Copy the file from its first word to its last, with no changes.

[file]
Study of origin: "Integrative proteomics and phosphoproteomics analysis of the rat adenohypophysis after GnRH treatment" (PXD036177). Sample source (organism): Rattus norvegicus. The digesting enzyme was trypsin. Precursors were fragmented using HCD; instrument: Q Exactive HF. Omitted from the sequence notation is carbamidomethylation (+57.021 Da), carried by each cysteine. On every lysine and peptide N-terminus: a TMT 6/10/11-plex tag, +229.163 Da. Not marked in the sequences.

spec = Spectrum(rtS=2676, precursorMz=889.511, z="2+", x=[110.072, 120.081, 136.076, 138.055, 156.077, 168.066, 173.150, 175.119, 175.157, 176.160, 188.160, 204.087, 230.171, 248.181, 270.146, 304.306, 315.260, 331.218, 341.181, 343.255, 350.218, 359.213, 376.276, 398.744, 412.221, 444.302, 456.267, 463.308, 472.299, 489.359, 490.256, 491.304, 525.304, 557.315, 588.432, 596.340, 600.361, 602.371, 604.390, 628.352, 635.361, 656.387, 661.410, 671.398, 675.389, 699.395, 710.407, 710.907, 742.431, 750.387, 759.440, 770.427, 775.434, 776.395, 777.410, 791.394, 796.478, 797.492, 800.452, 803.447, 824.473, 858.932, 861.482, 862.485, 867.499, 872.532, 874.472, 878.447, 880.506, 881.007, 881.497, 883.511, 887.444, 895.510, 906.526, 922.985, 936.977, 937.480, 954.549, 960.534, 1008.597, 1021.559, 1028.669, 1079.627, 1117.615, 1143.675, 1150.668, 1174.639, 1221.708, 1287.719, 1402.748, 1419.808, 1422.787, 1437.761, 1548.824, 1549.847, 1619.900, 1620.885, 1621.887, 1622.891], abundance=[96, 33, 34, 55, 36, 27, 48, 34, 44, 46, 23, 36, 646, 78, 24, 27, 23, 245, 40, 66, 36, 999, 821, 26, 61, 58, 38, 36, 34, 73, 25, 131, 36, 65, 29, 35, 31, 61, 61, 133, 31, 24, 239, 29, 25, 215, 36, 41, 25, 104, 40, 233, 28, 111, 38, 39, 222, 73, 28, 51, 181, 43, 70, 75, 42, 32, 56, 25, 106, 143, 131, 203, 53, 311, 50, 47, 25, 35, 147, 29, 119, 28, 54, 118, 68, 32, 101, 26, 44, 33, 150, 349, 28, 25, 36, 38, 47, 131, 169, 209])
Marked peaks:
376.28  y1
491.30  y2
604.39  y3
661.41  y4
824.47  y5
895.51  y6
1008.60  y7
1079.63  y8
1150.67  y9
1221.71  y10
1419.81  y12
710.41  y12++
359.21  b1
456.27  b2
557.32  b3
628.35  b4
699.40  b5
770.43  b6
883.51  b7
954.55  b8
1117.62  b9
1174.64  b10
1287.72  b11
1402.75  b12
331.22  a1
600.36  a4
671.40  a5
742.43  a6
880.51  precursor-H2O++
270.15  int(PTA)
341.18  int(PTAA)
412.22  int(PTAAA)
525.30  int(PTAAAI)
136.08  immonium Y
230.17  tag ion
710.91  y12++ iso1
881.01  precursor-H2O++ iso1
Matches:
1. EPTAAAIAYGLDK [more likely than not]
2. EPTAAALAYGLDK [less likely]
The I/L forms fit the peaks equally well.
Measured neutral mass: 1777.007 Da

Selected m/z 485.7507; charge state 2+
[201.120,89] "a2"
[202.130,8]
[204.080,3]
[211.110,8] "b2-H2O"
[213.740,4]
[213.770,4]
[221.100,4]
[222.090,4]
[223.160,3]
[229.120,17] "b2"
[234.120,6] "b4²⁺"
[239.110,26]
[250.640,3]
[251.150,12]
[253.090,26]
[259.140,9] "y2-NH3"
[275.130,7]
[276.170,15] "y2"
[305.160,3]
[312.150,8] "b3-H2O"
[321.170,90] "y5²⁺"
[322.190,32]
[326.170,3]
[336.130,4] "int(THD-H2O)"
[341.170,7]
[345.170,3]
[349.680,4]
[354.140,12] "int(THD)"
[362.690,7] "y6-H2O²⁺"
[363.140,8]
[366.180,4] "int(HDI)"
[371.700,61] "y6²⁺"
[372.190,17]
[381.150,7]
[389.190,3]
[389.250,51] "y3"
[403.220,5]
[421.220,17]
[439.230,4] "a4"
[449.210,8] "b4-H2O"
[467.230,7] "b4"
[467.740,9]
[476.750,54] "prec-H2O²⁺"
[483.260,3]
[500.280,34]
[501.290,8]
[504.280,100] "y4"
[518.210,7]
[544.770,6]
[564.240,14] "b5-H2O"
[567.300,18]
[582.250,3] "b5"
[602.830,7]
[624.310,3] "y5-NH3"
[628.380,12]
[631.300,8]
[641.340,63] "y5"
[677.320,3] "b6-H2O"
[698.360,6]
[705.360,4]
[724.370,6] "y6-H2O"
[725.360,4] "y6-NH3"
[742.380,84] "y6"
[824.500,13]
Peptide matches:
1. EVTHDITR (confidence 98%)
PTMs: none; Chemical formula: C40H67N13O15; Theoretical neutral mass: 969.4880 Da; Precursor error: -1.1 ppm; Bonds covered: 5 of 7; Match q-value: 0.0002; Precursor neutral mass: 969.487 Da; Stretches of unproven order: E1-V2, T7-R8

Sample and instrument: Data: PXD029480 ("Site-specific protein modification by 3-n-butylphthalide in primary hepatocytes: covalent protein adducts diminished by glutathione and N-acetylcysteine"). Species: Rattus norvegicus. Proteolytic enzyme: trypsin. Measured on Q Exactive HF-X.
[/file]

Study of origin: "Integrative proteomics and phosphoproteomics analysis of the rat adenohypophysis after GnRH treatment" (PXD036177). Sample source (organism): Rattus norvegicus. The digesting enzyme was trypsin. Precursors were fragmented using HCD; instrument: Q Exactive HF. Omitted from the sequence notation is carbamidomethylation (+57.021 Da), carried by each cysteine. On every lysine and peptide N-terminus: a TMT 6/10/11-plex tag, +229.163 Da. Not marked in the sequences.

spec = Spectrum(rtS=2676, precursorMz=889.511, z="2+", x=[110.072, 120.081, 136.076, 138.055, 156.077, 168.066, 173.150, 175.119, 175.157, 176.160, 188.160, 204.087, 230.171, 248.181, 270.146, 304.306, 315.260, 331.218, 341.181, 343.255, 350.218, 359.213, 376.276, 398.744, 412.221, 444.302, 456.267, 463.308, 472.299, 489.359, 490.256, 491.304, 525.304, 557.315, 588.432, 596.340, 600.361, 602.371, 604.390, 628.352, 635.361, 656.387, 661.410, 671.398, 675.389, 699.395, 710.407, 710.907, 742.431, 750.387, 759.440, 770.427, 775.434, 776.395, 777.410, 791.394, 796.478, 797.492, 800.452, 803.447, 824.473, 858.932, 861.482, 862.485, 867.499, 872.532, 874.472, 878.447, 880.506, 881.007, 881.497, 883.511, 887.444, 895.510, 906.526, 922.985, 936.977, 937.480, 954.549, 960.534, 1008.597, 1021.559, 1028.669, 1079.627, 1117.615, 1143.675, 1150.668, 1174.639, 1221.708, 1287.719, 1402.748, 1419.808, 1422.787, 1437.761, 1548.824, 1549.847, 1619.900, 1620.885, 1621.887, 1622.891], abundance=[96, 33, 34, 55, 36, 27, 48, 34, 44, 46, 23, 36, 646, 78, 24, 27, 23, 245, 40, 66, 36, 999, 821, 26, 61, 58, 38, 36, 34, 73, 25, 131, 36, 65, 29, 35, 31, 61, 61, 133, 31, 24, 239, 29, 25, 215, 36, 41, 25, 104, 40, 233, 28, 111, 38, 39, 222, 73, 28, 51, 181, 43, 70, 75, 42, 32, 56, 25, 106, 143, 131, 203, 53, 311, 50, 47, 25, 35, 147, 29, 119, 28, 54, 118, 68, 32, 101, 26, 44, 33, 150, 349, 28, 25, 36, 38, 47, 131, 169, 209])
Marked peaks:
376.28  y1
491.30  y2
604.39  y3
661.41  y4
824.47  y5
895.51  y6
1008.60  y7
1079.63  y8
1150.67  y9
1221.71  y10
1419.81  y12
710.41  y12++
359.21  b1
456.27  b2
557.32  b3
628.35  b4
699.40  b5
770.43  b6
883.51  b7
954.55  b8
1117.62  b9
1174.64  b10
1287.72  b11
1402.75  b12
331.22  a1
600.36  a4
671.40  a5
742.43  a6
880.51  precursor-H2O++
270.15  int(PTA)
341.18  int(PTAA)
412.22  int(PTAAA)
525.30  int(PTAAAI)
136.08  immonium Y
230.17  tag ion
710.91  y12++ iso1
881.01  precursor-H2O++ iso1
Matches:
1. EPTAAAIAYGLDK [more likely than not]
2. EPTAAALAYGLDK [less likely]
The I/L forms fit the peaks equally well.
Measured neutral mass: 1777.007 Da

Selected m/z 485.7507; charge state 2+
[201.120,89] "a2"
[202.130,8]
[204.080,3]
[211.110,8] "b2-H2O"
[213.740,4]
[213.770,4]
[221.100,4]
[222.090,4]
[223.160,3]
[229.120,17] "b2"
[234.120,6] "b4²⁺"
[239.110,26]
[250.640,3]
[251.150,12]
[253.090,26]
[259.140,9] "y2-NH3"
[275.130,7]
[276.170,15] "y2"
[305.160,3]
[312.150,8] "b3-H2O"
[321.170,90] "y5²⁺"
[322.190,32]
[326.170,3]
[336.130,4] "int(THD-H2O)"
[341.170,7]
[345.170,3]
[349.680,4]
[354.140,12] "int(THD)"
[362.690,7] "y6-H2O²⁺"
[363.140,8]
[366.180,4] "int(HDI)"
[371.700,61] "y6²⁺"
[372.190,17]
[381.150,7]
[389.190,3]
[389.250,51] "y3"
[403.220,5]
[421.220,17]
[439.230,4] "a4"
[449.210,8] "b4-H2O"
[467.230,7] "b4"
[467.740,9]
[476.750,54] "prec-H2O²⁺"
[483.260,3]
[500.280,34]
[501.290,8]
[504.280,100] "y4"
[518.210,7]
[544.770,6]
[564.240,14] "b5-H2O"
[567.300,18]
[582.250,3] "b5"
[602.830,7]
[624.310,3] "y5-NH3"
[628.380,12]
[631.300,8]
[641.340,63] "y5"
[677.320,3] "b6-H2O"
[698.360,6]
[705.360,4]
[724.370,6] "y6-H2O"
[725.360,4] "y6-NH3"
[742.380,84] "y6"
[824.500,13]
Peptide matches:
1. EVTHDITR (confidence 98%)
PTMs: none; Chemical formula: C40H67N13O15; Theoretical neutral mass: 969.4880 Da; Precursor error: -1.1 ppm; Bonds covered: 5 of 7; Match q-value: 0.0002; Precursor neutral mass: 969.487 Da; Stretches of unproven order: E1-V2, T7-R8

Sample and instrument: Data: PXD029480 ("Site-specific protein modification by 3-n-butylphthalide in primary hepatocytes: covalent protein adducts diminished by glutathione and N-acetylcysteine"). Species: Rattus norvegicus. Proteolytic enzyme: trypsin. Measured on Q Exactive HF-X.